EDUCATION Secretary Armin Luistro on Tuesday said that the Department of Education (DepEd) will be sticking to the June to April school calendar, even if some of the country’s top universities have already declared to move their academic calendar from August to May in line with the economic integration of the Association of Southeast Asian Nations (Asean) by 2015.
Luistro said the education department sees no compelling reason, as of the moment, to shifting the opening of school calendar in the basic education while the technical working group led by the Commission on Higher Education (CHEd) is yet to finalize its decision on changing the school calendar.
“We [at DepEd]decided that the opening of classes for preschool, elementary and high school will start on the first Monday of June,” Luistro told reporters in a press briefing.
CHEd has created a technical working group to study the proposed shifting of academic calendar and submit recommendations before the end of March.
The CHEd working group is composed of Dr. Ester Garcia, former CHEd chair and president of the University of the East, Dr. Patricia Bustos-Lagunda, chairman of the Coordinating Council of Private Educational Associations (Cocopea), representatives from the Philippine Association of State Universities and Colleges (Pasuc), the DepEd and the National Youth Commission (NYC).
“The DepEd is also a part of that interagency panel that will carefully study, deliberate and review the changing of the academic calendar,” Luistro said.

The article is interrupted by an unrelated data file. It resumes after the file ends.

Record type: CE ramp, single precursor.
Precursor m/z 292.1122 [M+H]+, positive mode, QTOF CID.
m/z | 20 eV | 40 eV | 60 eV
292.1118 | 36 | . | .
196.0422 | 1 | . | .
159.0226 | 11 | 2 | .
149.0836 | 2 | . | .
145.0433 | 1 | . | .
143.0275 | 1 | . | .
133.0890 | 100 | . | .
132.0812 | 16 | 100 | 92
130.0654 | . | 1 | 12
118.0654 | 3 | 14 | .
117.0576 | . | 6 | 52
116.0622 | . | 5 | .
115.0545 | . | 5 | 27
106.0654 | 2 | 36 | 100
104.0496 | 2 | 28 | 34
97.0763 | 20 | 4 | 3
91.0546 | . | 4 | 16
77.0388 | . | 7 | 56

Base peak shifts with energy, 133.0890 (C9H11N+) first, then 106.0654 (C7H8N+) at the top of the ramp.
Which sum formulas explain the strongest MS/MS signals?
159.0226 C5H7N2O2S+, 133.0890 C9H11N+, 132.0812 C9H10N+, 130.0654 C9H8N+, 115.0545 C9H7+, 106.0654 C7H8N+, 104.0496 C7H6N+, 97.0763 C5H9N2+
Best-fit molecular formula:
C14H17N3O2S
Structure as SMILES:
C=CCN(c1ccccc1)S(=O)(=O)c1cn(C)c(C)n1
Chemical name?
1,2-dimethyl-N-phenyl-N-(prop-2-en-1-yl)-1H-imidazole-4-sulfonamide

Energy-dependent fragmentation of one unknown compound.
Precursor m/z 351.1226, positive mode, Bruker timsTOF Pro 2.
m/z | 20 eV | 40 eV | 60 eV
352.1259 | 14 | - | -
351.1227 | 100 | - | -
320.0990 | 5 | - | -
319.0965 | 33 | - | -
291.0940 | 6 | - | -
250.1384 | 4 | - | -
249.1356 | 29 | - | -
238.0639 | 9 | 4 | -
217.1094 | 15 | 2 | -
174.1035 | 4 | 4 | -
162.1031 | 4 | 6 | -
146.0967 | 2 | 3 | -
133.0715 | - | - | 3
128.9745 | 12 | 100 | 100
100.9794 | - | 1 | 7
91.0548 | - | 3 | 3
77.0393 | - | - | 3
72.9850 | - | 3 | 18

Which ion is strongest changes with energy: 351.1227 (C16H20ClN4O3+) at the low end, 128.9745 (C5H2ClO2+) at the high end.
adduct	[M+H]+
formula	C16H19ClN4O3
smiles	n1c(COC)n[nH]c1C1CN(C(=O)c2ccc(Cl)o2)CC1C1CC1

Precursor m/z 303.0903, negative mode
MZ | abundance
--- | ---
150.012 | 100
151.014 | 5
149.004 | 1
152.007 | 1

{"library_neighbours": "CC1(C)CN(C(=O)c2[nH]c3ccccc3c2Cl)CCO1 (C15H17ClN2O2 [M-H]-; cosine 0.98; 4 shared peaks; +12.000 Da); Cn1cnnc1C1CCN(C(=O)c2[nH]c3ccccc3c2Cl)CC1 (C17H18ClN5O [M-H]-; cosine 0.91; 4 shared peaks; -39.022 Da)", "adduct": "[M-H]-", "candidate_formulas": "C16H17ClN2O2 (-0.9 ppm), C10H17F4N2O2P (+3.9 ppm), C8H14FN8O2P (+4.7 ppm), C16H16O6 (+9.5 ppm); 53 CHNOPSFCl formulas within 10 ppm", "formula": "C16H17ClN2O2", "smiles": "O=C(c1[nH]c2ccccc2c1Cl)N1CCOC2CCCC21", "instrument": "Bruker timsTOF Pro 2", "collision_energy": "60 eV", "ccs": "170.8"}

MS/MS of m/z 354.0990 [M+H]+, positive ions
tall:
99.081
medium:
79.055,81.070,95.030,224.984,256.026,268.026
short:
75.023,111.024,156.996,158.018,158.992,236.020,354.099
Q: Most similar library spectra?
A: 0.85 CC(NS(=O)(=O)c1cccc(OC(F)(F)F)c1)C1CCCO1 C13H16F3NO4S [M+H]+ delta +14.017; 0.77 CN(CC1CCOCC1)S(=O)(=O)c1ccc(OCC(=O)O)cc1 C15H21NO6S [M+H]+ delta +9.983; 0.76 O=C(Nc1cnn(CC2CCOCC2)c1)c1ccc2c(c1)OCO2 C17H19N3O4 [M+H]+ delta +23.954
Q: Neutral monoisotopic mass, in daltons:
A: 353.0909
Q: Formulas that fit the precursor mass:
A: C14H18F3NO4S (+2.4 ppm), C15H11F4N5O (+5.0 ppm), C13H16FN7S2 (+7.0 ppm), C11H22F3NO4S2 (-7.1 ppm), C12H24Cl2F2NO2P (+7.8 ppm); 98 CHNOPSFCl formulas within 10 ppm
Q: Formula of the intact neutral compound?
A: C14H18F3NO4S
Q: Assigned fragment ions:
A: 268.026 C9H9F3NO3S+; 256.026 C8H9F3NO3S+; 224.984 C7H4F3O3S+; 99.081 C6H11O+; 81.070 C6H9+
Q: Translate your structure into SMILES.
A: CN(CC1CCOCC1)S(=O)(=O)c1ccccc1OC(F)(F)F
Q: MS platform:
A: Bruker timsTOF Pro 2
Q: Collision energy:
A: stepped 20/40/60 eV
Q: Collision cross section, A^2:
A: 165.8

“There’s no need to rush to move the school opening in the basic education. Only the higher education institutions will the first ones to be affected by the changing of the academic calendar. We will wait for the final decision of the technical working group,” the DepEd chief added.
The University of the Philippines (UP) and the Ateneo de Manila University (ADMU) have announced they are shifting to the August to May schedule.
UP will implement the shift starting this schoolyear, and Ateneo will make the adjustment beginning 2015.
De La Salle University (DLSU) and the University of Santo Tomas (UST) have also informed the commission they plan to revise their calendars.
UP and Ateneo said they are changing calendars as part of an “internationalization effort,” noting that the Philippines is the only remaining Asean member with a June-to-March academic year.
UP Los Baños, UP College in Cebu, UP Manila, UP Open University, UP Visayas, and UP Baguio will adopt the new academic calendar in August.
But UP Diliman has not yet declared plan to adopt its school opening as professors resisted the academic calendar shift.
Meanwhile, a teachers’ group also on Tuesday expressed opposition to the school opening, stressing that the weather argument of the proponents has proven to be immaterial amidst the drastic changes in world climate that made the weather unpredictable.
“We oppose the change of school calendar,” Benjo Basas, chairman of the Teachers’ Dignity Coalition (TDC), said in a statement.
“We also urge our own school system [basic to tertiary]to integrate first before joining the Asean integration,” Basas added.
Earlier, Rep. Terry Ridon of Kabataan party-list said that moving the school opening from June to August will lead to expensive “education tourism.”
Ridon predicted a rise in “commercialization and privatization” as a result of the academic calendar shift.
Education tourism, he said, is a rising trend where foreign students enroll in Philippine schools for their undergraduate and graduate degrees, crowding out Filipino students.
Ridon said the August-to-May school year runs counter to the country’s agricultural calendar and would affect students in rural areas.